4 actions small businesses are taking to help them navigate today’s environment
Hear how new payment behaviors are creating opportunities for small businesses.
Transcript: 4 actions small businesses are taking to help them navigate today’s environment
MARYAM ENDERS: Hello, thank you for joining us today.
I am Maryam Ender with Wells Fargo Merchant Services.
I hope you and your loved ones are all in good health.
To say that 2020 was a challenging year would be an understatement.
I don't have to tell you it was a year unlike any other any of us have experienced.
In March, we were all personally impacted by the news of COVID-19, also known as corona virus.
Small businesses were especially hit hard.
Business owners heard something they never wanted to hear.
You must close down.
The closure of offices and stores was temporary but when these businesses reopened, they dealt with multiple challenges.
As we reached out to small business owners, they had questions such as "How can I remain open if I cannot have customers in my store to shop and make a purchase?
If I'm only seeing patients virtually, how can I get paid?
What are my options for taking a card payment if we must socially distance?"
These were common concerns among all business owners regardless of their industry or size.
Every business across the country had to reconsider how they would operate in this new environment.
I'm sure you can relate.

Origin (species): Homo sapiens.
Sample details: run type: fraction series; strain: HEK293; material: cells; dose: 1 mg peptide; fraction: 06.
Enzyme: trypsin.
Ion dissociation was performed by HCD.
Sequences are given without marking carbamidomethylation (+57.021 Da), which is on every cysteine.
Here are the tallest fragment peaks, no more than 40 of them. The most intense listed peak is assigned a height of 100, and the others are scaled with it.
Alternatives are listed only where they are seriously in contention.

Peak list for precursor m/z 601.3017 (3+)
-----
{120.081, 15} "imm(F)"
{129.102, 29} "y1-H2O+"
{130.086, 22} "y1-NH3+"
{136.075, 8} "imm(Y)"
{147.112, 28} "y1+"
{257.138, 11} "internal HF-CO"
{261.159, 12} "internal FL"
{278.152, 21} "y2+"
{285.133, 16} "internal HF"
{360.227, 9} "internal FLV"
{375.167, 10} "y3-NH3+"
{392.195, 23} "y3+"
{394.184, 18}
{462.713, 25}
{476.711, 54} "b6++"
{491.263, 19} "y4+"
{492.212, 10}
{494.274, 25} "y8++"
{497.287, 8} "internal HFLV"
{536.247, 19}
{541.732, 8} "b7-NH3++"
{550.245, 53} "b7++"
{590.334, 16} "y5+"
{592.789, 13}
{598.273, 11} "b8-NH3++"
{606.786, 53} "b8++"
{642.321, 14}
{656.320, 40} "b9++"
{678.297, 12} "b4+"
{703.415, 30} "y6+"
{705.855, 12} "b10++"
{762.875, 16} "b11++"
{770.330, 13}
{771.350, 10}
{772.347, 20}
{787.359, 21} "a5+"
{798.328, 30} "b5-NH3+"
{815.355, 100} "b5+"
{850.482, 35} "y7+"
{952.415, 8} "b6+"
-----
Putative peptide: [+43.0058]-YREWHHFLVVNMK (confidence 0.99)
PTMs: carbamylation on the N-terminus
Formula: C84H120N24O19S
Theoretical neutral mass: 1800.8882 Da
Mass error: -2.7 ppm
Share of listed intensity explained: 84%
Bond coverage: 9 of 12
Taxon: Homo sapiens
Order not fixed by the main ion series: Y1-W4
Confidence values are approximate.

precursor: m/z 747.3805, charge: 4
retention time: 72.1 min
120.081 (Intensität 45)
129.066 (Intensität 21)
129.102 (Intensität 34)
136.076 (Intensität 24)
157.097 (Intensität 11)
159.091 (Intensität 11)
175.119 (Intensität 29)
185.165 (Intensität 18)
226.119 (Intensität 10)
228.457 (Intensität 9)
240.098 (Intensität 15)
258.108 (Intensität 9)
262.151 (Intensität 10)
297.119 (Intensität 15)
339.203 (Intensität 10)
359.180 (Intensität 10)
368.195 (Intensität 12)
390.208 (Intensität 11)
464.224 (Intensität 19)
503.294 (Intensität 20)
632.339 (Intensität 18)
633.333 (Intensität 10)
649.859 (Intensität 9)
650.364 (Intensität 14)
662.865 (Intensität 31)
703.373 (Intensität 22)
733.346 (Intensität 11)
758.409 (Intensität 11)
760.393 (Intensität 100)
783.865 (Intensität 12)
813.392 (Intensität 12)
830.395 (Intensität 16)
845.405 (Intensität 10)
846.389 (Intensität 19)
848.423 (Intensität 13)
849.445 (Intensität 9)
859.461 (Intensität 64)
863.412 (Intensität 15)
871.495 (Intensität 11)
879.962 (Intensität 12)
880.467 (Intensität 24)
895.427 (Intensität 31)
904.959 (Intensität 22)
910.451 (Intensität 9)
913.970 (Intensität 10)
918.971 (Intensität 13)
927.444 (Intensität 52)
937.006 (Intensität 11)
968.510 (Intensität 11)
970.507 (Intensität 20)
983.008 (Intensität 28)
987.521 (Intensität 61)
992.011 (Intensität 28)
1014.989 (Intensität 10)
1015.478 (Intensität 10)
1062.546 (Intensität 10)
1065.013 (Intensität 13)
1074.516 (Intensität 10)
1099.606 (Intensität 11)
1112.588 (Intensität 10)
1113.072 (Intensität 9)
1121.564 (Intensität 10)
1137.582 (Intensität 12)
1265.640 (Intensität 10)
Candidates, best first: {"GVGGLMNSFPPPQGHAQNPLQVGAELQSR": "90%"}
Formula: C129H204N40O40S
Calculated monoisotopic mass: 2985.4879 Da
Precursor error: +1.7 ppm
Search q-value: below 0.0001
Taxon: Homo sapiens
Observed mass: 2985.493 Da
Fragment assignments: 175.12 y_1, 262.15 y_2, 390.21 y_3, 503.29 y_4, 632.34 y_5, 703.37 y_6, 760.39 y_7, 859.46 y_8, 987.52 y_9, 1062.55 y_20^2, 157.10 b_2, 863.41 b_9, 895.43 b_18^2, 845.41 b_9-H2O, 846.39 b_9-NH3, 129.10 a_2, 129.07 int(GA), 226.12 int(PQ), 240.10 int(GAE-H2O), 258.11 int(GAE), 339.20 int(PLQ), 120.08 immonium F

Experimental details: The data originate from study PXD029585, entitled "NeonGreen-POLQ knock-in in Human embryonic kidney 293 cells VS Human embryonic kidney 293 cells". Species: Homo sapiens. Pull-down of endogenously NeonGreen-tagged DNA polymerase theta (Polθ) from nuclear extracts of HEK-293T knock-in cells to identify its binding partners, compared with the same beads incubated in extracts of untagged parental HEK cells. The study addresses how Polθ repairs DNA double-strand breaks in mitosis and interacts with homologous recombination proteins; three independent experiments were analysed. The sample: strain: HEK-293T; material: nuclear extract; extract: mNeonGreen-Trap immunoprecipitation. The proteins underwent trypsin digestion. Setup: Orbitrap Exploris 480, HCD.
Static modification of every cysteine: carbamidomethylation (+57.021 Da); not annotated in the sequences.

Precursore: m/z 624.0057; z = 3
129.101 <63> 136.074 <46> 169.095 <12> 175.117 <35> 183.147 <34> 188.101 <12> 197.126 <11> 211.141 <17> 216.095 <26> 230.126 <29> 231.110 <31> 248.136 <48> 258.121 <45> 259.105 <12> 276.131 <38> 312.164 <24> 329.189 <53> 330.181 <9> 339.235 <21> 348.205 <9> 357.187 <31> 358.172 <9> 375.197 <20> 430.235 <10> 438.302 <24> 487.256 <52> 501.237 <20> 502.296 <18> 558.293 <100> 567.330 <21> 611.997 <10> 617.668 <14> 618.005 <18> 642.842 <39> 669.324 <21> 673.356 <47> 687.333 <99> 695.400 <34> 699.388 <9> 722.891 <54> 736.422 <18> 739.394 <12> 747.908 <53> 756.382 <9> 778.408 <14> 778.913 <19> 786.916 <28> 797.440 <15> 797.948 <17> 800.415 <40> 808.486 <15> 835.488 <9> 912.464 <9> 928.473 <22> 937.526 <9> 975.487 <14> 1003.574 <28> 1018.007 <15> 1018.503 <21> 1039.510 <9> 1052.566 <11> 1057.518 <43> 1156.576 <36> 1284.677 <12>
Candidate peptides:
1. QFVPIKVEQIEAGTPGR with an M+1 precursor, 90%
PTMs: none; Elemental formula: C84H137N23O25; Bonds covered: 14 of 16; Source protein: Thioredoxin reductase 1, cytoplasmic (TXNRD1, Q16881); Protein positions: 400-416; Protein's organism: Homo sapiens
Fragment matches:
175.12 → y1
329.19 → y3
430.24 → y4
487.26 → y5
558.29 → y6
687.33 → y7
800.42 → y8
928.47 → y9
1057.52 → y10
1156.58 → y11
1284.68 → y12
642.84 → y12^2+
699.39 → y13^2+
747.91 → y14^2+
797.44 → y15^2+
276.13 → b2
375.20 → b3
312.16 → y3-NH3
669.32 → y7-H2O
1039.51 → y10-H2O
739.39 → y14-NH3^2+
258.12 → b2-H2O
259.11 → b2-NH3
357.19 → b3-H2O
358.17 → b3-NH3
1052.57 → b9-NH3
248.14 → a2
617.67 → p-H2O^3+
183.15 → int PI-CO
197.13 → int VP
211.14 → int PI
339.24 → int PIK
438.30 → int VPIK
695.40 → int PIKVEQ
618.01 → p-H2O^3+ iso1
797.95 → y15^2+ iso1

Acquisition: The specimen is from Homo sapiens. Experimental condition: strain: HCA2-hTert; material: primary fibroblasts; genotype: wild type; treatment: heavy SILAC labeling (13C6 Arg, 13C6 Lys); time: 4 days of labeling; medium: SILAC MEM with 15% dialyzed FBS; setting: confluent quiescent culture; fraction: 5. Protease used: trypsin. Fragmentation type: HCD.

However, small businesses are no stranger to resiliency.
I've seen this first-hand as my parents have owned and run businesses my entire life.
Like you, they've dealt with slow sales periods, breakdowns in the supply chain, power outages, employee turnover, and disruptions in technology.
The list goes on.
Running a business is not for the faint of heart.
Yet, you find ways to persevere, to overcome challenges, to satisfy customers, and 2020 was no different.
Business owners such as yourselves found ways to keep their doors open regardless of stay-at-home orders or social distancing requirements.
Adapting to a new environment was crucial and an important step that businesses took.
They quickly pivoted how they sell products and services.
And adopted new payment methods.
When you let customers pay you almost anytime, anywhere, you open the door to possibilities.
It's also possible that you haven't needed to change your business at all since COVID-19 and that's normal too.
Not all businesses have needed to adjust.
Our goal for today is to share some stories of how other businesses are adopting new payment methods and to help you come away with ideas and opportunities for your business to navigate today's environment.
Thank you for joining us today.
And now let's get into the presentation.
Today, we'll share some common actions small business owners took in 2020 to help them keep their doors open and grow and maintain sales during uncertain times.
They are, first, offer your customers multiple ways to pay while also delivering a seamless payment experience.
Second, view payments as a strategy to help your business grow in the future.
Third, re-train employees how to accept payments safely, efficiently, and in ways that minimize costs.
And four, know when to ask for help and reach out to your partners like your bankers.
I've work with business owners of all sizes across multiple industries since I came to the United States 11 years ago.
As I mentioned earlier, my parents owned businesses in Toronto, Ontario and in Gilbert, Arizona, so I personally understand the peaks and valleys business owners face and I understand what's needed in terms of managing cash flow.
Joining me later in the presentation is Isaac Dixon, also from Wells Fargo Merchant Services.